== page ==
Quentin Tarantino Sued By Miramax Over Pulp Fiction NFTs

If you heard about Quentin Tarantino selling "Pulp Fiction" scenes as NFTs and thought, "How can he do that?" since the studio owns the movie — Miramax feels the same way. Now, to quote Marsellus Wallace, it's about to "get medieval on his a**" ... in court.

According to The Hollywood Reporter, Miramax is suing Tarantino over his "Pulp Fiction" NFT scheme. It sent him a cease-and-desist letter, but he didn't comply, and now the studio is bringing a lawsuit against him. However, the case isn't as cut-and-dry as it might seem.

NFTs, or non-fungible tokens, allow someone to purchase a digital asset and retain ownership of it even as it's reproduced. It's like having the original version of a famous painting in your collection while other prints or copies of it float around out there.

Tarantino's plan was to release seven exclusive, never-before-seen scenes from "Pulp Fiction" as secret content with hand-written script notes, art, and personal commentary from him. As THR notes, his NFTs would have come with a "publicly viewable portion as well as content (including the previously unseen script sections) only visible to the owner."

What makes the matter complicated is that Tarantino's "Pulp Fiction" contract with Miramax gives him some rights to "soundtrack album, music publishing, live performance, print publication (including, without limitation, screenplay publication, 'making of' books, comic books, and novelization, in audio and electronic formats as well, as applicable), interactive media, theatrical and television sequel and remake rights, and television series and spinoff rights."

A McRoyale with NFTs

NFTs aren't mentioned in Tarantino's "Pulp Fiction" contract because that contract was drawn up over 25 years ago, long before anyone ever sought to capitalize on this new digital trend. In its lawsuit, Miramax claims:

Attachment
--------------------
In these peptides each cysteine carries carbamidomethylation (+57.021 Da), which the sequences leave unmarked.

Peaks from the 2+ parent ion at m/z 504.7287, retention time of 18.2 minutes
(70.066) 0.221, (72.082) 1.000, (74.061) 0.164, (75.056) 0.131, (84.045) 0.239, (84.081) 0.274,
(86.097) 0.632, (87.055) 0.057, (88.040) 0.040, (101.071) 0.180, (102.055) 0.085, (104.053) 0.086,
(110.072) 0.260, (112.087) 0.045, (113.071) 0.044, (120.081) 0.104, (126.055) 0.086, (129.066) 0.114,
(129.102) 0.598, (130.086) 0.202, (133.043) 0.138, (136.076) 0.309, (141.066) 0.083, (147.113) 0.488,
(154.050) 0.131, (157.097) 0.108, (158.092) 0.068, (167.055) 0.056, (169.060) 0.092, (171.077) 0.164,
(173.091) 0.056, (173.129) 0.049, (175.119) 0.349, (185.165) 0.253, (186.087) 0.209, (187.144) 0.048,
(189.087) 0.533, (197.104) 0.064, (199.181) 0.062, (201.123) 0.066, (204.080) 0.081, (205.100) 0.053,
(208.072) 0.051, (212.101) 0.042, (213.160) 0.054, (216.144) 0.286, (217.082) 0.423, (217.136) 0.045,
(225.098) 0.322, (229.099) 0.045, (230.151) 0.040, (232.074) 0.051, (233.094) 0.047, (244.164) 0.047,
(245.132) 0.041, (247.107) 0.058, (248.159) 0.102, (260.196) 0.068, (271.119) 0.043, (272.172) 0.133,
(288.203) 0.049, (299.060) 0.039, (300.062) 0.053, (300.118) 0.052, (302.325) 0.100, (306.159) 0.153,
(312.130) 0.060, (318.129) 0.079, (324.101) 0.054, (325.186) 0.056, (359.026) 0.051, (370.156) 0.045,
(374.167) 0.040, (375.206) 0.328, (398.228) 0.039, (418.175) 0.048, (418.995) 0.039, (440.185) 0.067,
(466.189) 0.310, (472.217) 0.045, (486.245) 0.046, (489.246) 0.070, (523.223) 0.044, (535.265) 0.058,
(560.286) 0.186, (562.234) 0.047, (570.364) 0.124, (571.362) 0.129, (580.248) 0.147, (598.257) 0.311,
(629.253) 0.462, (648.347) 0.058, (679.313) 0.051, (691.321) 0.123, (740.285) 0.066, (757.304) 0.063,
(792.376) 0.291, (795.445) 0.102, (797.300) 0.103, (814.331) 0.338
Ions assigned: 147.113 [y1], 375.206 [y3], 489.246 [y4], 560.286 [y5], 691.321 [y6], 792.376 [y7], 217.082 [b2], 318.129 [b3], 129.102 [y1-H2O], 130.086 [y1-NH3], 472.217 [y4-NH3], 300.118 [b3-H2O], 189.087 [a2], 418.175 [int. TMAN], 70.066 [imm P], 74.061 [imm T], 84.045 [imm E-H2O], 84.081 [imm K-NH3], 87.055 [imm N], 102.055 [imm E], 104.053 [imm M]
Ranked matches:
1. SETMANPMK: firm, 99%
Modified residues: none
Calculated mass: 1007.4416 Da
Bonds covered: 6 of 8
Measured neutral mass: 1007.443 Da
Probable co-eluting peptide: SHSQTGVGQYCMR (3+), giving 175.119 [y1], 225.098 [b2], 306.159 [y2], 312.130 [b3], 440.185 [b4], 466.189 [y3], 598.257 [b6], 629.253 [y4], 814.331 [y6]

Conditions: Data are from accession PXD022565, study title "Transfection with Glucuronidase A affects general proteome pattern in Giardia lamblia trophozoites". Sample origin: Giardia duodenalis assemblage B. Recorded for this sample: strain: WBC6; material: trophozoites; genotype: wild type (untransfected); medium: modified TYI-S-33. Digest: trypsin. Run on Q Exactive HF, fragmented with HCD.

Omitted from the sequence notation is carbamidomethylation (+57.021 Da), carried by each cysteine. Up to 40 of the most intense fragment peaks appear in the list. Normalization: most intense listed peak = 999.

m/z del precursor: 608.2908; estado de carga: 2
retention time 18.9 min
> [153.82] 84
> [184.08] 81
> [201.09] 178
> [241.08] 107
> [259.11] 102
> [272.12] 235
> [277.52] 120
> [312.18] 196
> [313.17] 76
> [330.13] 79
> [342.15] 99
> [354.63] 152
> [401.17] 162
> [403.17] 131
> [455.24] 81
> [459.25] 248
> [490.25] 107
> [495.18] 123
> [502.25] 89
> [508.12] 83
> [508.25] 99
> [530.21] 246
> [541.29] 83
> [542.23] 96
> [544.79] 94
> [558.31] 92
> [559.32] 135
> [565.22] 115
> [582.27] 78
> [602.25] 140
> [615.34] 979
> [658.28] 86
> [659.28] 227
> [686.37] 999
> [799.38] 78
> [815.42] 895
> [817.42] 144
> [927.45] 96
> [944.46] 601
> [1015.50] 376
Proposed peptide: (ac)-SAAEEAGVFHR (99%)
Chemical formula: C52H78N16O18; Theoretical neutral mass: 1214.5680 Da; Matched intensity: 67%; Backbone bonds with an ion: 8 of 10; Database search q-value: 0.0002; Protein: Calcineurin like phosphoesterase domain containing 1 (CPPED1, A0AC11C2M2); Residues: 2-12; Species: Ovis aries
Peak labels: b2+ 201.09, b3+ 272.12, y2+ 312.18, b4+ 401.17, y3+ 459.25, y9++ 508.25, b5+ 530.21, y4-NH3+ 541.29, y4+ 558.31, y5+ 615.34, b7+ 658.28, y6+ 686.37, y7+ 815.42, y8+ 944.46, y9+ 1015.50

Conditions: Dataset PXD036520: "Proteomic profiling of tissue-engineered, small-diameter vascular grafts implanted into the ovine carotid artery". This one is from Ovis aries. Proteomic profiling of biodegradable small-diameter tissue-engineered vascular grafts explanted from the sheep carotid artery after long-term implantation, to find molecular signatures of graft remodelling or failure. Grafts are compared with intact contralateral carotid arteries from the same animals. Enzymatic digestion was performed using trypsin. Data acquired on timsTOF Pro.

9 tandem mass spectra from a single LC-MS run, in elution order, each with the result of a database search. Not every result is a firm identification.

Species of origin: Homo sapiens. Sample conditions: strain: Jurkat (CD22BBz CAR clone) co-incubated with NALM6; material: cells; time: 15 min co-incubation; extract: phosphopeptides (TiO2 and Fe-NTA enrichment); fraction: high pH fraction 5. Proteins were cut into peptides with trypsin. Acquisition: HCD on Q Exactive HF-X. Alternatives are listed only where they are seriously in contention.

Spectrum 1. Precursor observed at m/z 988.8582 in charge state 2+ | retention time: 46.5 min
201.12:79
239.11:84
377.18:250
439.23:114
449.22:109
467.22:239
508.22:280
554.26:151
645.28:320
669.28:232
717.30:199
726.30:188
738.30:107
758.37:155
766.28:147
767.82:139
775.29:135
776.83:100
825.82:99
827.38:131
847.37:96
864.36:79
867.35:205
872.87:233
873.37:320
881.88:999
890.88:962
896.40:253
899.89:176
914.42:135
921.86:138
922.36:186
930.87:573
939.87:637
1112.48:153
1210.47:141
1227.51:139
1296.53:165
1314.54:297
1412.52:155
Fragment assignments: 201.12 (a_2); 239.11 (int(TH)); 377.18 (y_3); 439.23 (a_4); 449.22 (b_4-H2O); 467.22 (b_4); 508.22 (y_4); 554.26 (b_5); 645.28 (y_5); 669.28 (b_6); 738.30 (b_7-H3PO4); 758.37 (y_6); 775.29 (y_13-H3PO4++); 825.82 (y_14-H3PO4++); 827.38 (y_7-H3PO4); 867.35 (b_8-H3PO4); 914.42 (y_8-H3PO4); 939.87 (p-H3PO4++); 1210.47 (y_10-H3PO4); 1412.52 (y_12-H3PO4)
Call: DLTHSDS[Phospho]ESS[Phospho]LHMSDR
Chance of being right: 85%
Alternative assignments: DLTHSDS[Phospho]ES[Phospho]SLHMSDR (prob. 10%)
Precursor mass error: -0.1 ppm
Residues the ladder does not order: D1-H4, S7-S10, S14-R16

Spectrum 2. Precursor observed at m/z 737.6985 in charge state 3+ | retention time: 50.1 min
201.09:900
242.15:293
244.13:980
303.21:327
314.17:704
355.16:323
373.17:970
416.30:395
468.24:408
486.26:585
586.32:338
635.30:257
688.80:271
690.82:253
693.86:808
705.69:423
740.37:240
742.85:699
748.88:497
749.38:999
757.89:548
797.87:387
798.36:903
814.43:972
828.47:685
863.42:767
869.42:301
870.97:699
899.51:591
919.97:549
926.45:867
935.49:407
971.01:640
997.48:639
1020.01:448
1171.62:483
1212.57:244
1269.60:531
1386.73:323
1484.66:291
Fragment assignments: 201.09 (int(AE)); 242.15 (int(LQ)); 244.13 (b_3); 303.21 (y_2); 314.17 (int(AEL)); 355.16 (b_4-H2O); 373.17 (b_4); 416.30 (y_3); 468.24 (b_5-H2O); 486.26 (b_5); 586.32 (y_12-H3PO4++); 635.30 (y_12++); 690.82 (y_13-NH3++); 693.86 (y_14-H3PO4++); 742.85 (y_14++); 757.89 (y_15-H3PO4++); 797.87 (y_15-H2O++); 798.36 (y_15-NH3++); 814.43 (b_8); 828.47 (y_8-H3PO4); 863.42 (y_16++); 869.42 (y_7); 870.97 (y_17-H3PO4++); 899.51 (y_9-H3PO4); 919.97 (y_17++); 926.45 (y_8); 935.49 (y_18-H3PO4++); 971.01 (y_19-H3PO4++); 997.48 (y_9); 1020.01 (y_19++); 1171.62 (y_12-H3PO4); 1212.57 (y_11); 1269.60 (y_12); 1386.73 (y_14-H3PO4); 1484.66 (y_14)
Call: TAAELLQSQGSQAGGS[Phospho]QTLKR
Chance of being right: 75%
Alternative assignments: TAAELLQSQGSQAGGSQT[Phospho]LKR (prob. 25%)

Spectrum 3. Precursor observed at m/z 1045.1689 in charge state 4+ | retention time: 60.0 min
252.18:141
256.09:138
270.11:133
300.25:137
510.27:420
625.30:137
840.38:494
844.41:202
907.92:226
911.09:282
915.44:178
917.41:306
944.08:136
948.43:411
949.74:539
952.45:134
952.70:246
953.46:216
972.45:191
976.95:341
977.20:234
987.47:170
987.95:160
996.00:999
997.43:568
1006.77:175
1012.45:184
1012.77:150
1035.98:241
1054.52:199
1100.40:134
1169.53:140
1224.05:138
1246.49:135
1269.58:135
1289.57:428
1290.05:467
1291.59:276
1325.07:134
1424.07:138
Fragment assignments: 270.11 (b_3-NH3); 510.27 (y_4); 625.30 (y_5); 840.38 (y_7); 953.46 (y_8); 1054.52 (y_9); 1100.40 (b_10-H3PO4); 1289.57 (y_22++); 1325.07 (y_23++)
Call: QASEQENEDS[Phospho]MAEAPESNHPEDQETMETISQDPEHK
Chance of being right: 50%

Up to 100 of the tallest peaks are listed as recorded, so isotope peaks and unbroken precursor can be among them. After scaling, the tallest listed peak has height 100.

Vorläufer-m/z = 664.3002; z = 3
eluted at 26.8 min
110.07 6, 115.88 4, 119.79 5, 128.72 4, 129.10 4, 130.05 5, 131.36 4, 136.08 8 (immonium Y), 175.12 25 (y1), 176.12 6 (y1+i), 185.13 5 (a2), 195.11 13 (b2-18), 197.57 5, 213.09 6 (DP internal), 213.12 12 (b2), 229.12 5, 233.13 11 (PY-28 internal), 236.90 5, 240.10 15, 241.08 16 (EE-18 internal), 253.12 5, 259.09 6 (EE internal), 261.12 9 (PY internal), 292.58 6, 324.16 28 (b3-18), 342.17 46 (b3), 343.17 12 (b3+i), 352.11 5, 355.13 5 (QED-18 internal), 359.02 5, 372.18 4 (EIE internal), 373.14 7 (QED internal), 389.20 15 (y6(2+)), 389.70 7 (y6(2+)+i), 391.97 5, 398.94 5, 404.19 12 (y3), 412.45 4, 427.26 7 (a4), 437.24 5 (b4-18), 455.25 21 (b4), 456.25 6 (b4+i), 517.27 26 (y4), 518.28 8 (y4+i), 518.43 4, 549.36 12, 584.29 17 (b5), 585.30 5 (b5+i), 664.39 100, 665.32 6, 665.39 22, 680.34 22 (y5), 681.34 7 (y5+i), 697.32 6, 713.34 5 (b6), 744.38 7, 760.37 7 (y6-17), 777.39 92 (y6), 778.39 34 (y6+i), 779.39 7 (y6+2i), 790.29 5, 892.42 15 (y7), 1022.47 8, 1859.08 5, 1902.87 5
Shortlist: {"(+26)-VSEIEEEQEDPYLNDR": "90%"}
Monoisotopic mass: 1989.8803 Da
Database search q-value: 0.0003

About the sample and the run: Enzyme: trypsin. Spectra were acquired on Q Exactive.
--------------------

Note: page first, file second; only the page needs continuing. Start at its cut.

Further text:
"Left unchecked, Tarantino's conduct could mislead others into believing Miramax is involved in his venture. And it could also mislead others into believing they have the rights to pursue similar deals or offerings, when in fact Miramax holds the rights needed to develop, market, and sell NFTs relating to its deep film library."

Tarantino's attorney maintains that he is acting within his rights, so the issue here revolves around defining NFTs within old contract terms. Miramax is plainly worried that Tarantino's unilateral move to sell NFTs based on a title in its library will set a precedent for other artists in the industry. It claims Tarantino and Secret Network, the group he is partnering with to sell NFTs, "chose to recklessly, greedily, and intentionally disregard the agreement that [he] signed instead of following the clear legal and ethical approach of simply communicating with Miramax about his proposed ideas."

While Tarantino fans might want bragging rights to own pieces of "Pulp Fiction," first the court needs to decide whether he holds the NFT rights and is in accordance with his contract. Whatever the outcome, the only guarantee is that someone in court or on the blockchain will be paying considerably more than you would for a five-dollar milkshake at Jack Rabbit Slim's.